I hope you bring this style to the book (though I'm in for 12 bucks no matter what). Dungeons & Desktops, while interesting, felt a bit like a reference book. Your blog is so much more fun to read because you break down the fourth wall and let us in on what it's like to actually play these games. I hope that when you discuss technology or developers, you similarly include your stories of what its like to get these old games to run and how hard it can be to track down information on game developers.

    I have no idea if you adopted this style deliberately, or if it is what came naturally, but it works. Its the difference between reading an encyclopedia and reading a book like "The Know it All" by Al Jacobs (which you might want to check out, given your similar styles).

    Keep up the great work.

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    1. I completely agree with your post. It's like I've been trying to say exactly this, but unable to find the right words.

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    2. Thanks. I've been reading the blog forever and for some reason it just clicked for me why it is so good.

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    3. Agreed with all the above. "Dungeons & Desktops" was a helpful book, but it did feel a bit like reading a series of enthusiastic Wikipedia entries.

      Your blog, on the other hand, is compelling to me because it provides a very *vicarious* CRPG experience. I'm 42. I grew up playing many of these games. While I'd love to think I would go back and play them sometime, I can't and I won't. I simply don't have the time, and I don't have the patience to deal with DOS-era UIs. (Plus, I think it takes me about 5x your average time to get through a CRPG... I have no idea how you blitz through these so quickly but so thoroughly.) Reading "Dungeons & Desktops" may have brought back some fond memories here and there of games and times past, but through your first-person writing, I actual *relive* it a bit -- the excitement, the challenge, the slog, the feeling of achievement and yes, the feeling of addiction.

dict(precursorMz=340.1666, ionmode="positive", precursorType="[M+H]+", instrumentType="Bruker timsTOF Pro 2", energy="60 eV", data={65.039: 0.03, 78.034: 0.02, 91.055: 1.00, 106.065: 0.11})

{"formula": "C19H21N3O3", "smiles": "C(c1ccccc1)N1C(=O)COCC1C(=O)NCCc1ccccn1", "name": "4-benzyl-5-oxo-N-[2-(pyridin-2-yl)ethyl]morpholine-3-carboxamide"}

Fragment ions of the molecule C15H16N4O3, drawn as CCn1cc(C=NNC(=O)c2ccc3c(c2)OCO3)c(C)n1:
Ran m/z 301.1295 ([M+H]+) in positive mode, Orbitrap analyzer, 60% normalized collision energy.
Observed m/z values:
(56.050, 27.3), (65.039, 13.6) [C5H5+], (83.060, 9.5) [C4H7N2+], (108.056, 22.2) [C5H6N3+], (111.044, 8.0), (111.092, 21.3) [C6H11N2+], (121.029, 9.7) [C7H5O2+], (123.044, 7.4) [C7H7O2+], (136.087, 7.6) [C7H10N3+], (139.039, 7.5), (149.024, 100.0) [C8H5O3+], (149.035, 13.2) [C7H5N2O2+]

Don't lose that in the book.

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    4. Totally agree with the the Anonymous above!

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  10. I really like the idea of a book and love the direction your blog has gone over the years. While I'm not quite a long time reader yet (I've only been reading for about two months now), I'd like to throw a few ideas out.

    First, while I do love the material you cover, I am in agreement your earlier material is weakest. I don't think this is a big surprise, as often when I'm turned on to a blog or webcomic, the earliest material seems amateurish relative to what attracted me there. There's not really a way around this as the entire process is simply part of any sort of online, personal periodical. I imagine most readers interested in the subject will sample the newest material and then jump back to the start. Perhaps for those that don't, a sort of Prelude to the Changes article may suffice. Place it either at the beginning of your blog chronologically (if that's possible, I'm not familiar with how this site operates) or right after your initial post. Make note that it is a recent posting, but go into some detail on how your philosophy and style changed, perhaps with a few samples. This might encourage readers to skip ahead a bit and become more attuned with your blog or at least encourage them that it does get better. I started reading The Adventure Gamer because of your blog, and if it weren't for some comments by Canageek about how much better it got in those initial postings, I might have given up on it. I could say something similar about your blog, but frankly I was working a 12 hour midnight shift just waiting for emergencies to pop up, so I had a lot of time to get through your initial material.

    As for covering older material, I think it might be best to cover those games as you get to that portion in your book. This may be what you are already doing and I don't want to sound pretentious about your own work, but if its not something you thought of it might be a good time management trick.

    As for the book itself, I think what would make it most appealing to some of us (ie, me), is to continue with more of a memoir style about it. Your personal views and experiences with the games are what make the blog most appealing, and I think that will be critical in making it stand out.